Making Things and Making History

Nicholas Cooper

Histories. Three different periods: the main house of 1600, the porch from a house of c.1550 but placed here in the 1780s (Montacute, Somerset).

Members of the Guild are active makers and artists, and one of the (very few) compensations in the current lock-down is that by having to limit what we can actually do, we have time to think about how we do it. I am an architectural historian, but though I can’t get to libraries and archives or go and look at buildings, I can think about what I have in common with other Art Workers in the Guild.

Documents. Part of a stone mason’s bill of 1636
(Holland House, Kensington).

History is a craft. The people and events that are said to ‘make’ history are merely history’s raw materials, just as wood, clay and precious stones are the raw materials of the cabinet maker, the potter and the jeweller. Materials and events are only finished objects or history when they have been shaped and put together to make something that is satisfying and fit for purpose. What matters is the reliability of the materials that are chosen, how the maker sees what might be made of them, and how they are used. The historian’s methods are like the craftsman’s in finding and assessing his sources, and then seeing how they can be understood and related. But for neither the historian nor the craftsman is there any single, right way of doing these things, nor finished designs or histories (beyond the most basic) that are good for all cultures and for all time. Just as chairs, pots or houses are made to suit different fashions, uses and situations, so histories are written for a variety of audiences, to try and solve different problems, to exploit different source materials and to answer new questions.

Documents. 1837 plan for additions to the Henley on Thames Workhouse.

Perhaps the parallel is even closer between historians and engineers. Engineering is constantly evolving new techniques and materials and rejecting old ones, identifying new problems to be solved and finding new ways of solving them. The historian asks questions because he has new theories that he must test, has discovered new facts to be explained or new sources of evidence, or else because society needs fresh answers to old questions or to questions that have not been asked before. The engineer constructs the future, the historian reconstructs the past, but both use modern tools to serve the needs of the present.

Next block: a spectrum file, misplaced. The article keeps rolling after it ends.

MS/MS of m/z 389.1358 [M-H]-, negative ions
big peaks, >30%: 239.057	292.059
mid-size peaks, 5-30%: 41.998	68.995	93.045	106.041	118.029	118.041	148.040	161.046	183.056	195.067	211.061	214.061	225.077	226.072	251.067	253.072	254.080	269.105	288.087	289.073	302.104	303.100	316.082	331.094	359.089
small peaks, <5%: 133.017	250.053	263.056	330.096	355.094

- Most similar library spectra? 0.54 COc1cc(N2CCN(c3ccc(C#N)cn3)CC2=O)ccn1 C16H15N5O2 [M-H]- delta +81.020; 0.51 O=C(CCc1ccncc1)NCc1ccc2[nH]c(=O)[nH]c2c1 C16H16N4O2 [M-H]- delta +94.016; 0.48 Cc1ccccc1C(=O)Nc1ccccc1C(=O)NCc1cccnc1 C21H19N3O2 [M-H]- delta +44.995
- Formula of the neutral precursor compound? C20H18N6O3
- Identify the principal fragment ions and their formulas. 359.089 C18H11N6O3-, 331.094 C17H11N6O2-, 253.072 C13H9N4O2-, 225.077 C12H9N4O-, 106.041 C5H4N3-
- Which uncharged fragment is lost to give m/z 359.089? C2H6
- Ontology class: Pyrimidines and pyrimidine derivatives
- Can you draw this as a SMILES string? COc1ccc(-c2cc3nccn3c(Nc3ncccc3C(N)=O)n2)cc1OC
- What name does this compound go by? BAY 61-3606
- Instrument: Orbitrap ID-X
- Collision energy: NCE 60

Questions: A roof with a complex history. (Bramshill, Hants).

People sometimes think it’s the historian’s job simply to establish ‘the facts’, but if the only link between facts is that one thing happened after another, this does not make them history. The historian’s job is to explain change; without change there would be no history, and the historian must create a credible picture not just of what may have happened but of how and why. One can never know everything about the past, any more than one could design every possible chair. The historian must therefore use his imagination, but he is not free to invent, any more than the craftsman wastes his time in designing a chair that doesn’t fit the facts of human anatomy. The historian must not misrepresent or ignore the facts that he knows, or pretend to know things that he doesn’t, but it is by fresh suggestions and ideas that history moves on.

Questions: Six different alterations to be explained (Hardwick Old Hall, Derbyshire).

My own area of history is architecture. I study buildings and read what their architects and their critics have said about them in order to trace the history of design and construction. I study their plans and search for documents so as to understand how buildings were perceived and used, enabling buildings to throw light on other areas of history and society. But besides needing a creative imagination like any historian, I also feel a community with craftsmen in a more material way when I climb around an old building in order to work out how it developed and functioned. Blocked windows, structural alterations and signs that bits have been demolished or added are all essential clues, and call for skill and experience in recognising and interpreting them. Architectural sources, both written and three-dimensional, are the pieces of a four-dimensional jigsaw, and there will always be pieces missing. But trying to solve the puzzle and to create a picture that may correspond to past reality is endlessly rewarding. And by making the past intelligible one makes the present intelligible too.

Working round the builders. A 17th century stair balustrade (Godolphin, Cornwall).  

Posted on: 16 July 2020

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